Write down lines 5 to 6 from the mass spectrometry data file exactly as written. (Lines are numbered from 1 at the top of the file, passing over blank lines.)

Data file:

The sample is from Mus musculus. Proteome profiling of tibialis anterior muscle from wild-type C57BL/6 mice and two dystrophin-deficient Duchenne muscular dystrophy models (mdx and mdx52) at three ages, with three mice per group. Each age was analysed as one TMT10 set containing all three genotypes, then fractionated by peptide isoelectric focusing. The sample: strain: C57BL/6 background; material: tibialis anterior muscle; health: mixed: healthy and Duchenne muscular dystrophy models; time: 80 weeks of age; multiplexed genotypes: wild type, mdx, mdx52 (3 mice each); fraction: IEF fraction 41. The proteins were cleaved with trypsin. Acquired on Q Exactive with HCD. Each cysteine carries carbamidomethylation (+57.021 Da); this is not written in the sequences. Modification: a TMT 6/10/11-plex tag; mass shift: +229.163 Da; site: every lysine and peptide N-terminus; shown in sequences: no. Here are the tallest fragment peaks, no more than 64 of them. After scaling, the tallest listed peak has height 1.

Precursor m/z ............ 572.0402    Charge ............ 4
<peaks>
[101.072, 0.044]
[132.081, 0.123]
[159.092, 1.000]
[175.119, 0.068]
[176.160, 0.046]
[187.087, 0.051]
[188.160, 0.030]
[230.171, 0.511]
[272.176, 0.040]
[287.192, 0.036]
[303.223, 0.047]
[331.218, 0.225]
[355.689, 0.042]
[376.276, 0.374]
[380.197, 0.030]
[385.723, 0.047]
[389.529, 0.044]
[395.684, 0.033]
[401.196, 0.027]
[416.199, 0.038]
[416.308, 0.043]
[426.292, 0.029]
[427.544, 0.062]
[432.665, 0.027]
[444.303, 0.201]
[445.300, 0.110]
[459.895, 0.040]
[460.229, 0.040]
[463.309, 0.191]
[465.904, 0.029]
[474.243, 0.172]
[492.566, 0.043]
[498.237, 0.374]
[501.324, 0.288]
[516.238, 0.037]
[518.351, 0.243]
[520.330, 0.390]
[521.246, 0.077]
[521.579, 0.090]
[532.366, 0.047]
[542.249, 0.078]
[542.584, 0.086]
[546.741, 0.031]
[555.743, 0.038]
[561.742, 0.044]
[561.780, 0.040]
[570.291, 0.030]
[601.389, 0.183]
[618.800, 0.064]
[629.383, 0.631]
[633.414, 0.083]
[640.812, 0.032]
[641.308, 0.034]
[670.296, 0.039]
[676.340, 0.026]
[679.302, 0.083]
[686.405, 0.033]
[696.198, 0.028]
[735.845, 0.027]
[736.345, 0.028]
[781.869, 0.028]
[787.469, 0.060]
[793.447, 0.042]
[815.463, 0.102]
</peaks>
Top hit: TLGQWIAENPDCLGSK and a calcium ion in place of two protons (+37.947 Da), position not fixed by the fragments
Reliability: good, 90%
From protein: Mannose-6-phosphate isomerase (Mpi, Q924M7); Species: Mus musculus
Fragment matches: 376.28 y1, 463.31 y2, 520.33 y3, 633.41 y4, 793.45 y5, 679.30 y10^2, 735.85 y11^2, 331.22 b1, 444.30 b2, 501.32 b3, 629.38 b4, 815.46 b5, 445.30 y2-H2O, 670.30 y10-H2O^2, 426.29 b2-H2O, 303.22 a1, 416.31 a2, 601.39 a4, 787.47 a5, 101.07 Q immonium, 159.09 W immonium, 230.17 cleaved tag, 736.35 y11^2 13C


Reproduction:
[132.081, 0.123]
[159.092, 1.000]